Finally a happiness ranking that gives the French reason to be happy.
The country regularly scores pretty badly in happiness rankings given the standard of living, but perhaps things aren't that bad after all.
A new study that looks at “well-being equality” has calculated how equally happiness levels in European countries are spread and France, for all the perceived negativity regarding the economy, does better than many of its neighbours including the UK and Germany.
“We must move beyond addressing inequality from a purely economic perspective. The aim of this index is not to belittle the importance of economic equality, but to shed light on an overlooked dimension of inequality: well-being,” reads the study.
In the happiness equality index the French are ranked ninth, ahead of their British cousins, who came in 14th place, a study from the Happiness Research Institute has found.
The French were also found to have more equality in well-being than the Germans, who came in at tenth place, but came in just below the traditionally highly ranked Swedes.
“France does quite badly in terms of happiness rankings when we look at average levels, but the good news is that in France, happiness is more equally spread,” he said. “And it's more equally distributed than the UK.”
“This could of course be linked to general income inequality which is greater in the UK. We know that income matters when people evaluate their levels of happiness, particularly when they compare how much money they earn compared to their peers,” said Wiking.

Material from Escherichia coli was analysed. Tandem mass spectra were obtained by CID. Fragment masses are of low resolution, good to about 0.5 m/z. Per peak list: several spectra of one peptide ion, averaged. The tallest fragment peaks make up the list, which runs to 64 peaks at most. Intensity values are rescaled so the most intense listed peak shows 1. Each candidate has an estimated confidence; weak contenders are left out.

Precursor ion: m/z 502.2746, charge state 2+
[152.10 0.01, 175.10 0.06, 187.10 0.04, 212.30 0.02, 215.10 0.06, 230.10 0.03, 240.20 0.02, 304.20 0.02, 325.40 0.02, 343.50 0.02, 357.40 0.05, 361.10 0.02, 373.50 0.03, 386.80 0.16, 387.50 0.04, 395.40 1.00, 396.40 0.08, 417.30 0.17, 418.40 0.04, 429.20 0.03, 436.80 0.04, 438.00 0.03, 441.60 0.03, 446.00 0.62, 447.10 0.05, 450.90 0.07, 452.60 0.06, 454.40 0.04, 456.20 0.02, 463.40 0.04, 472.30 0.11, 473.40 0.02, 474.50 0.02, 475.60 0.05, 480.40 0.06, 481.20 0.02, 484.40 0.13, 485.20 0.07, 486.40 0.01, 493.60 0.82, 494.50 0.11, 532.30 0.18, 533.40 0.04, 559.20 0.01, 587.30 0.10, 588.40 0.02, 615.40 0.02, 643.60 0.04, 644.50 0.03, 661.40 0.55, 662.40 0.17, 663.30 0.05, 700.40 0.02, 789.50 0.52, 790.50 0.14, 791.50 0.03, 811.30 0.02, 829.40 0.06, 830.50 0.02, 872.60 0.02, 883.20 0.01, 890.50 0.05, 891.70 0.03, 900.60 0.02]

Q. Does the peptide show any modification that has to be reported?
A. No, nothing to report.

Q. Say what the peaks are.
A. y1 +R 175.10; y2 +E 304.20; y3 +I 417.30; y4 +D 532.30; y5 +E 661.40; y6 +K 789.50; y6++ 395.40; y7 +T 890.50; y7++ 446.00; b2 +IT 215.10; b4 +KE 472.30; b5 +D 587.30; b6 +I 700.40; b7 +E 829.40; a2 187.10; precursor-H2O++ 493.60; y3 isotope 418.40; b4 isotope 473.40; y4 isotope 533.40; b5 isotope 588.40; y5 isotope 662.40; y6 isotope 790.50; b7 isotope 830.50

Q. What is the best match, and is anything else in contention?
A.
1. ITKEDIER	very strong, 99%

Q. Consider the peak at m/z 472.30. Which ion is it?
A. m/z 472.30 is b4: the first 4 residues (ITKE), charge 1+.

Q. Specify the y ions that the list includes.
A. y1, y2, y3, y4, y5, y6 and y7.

France has been commended for its relatively low levels of inequality compared to other countries. A recent OECD study noted France’s “enviable standard of living”, “high productivity” and “only average income inequality that hasn't worsened despite the crisis”.
“What we can say is that in general happy countries are on average more equal countries,” says Wiking. “We know that inequality leads to crime and social problems.”
The study was based on respondents’ answer to the question: “All in all, would you say that you are happy?”
The findings put the results of previous studies in a new light.
In April the 2015 World Happiness Report published by the United Nations ranked the country in 29th place, behind Germany which came in at 26th. Switzerland topped the ranking, usurping Denmark which was ranked first in the previous ranking, and demoted to third.
In order to rate happiness levels in different countries, academics identified such variables as real GDP per capita, healthy life expectancy, having someone to count on, perceived freedom to make life choices, freedom from corruption and generosity.
A similar report in 2013 also made grim reading for France.
A survey conducted by Viavoice and communications agency W & Cie found that a whopping 70 percent of French people saw their country as afflicted by a “collective depression”, with two thirds believing that France was in “decline”.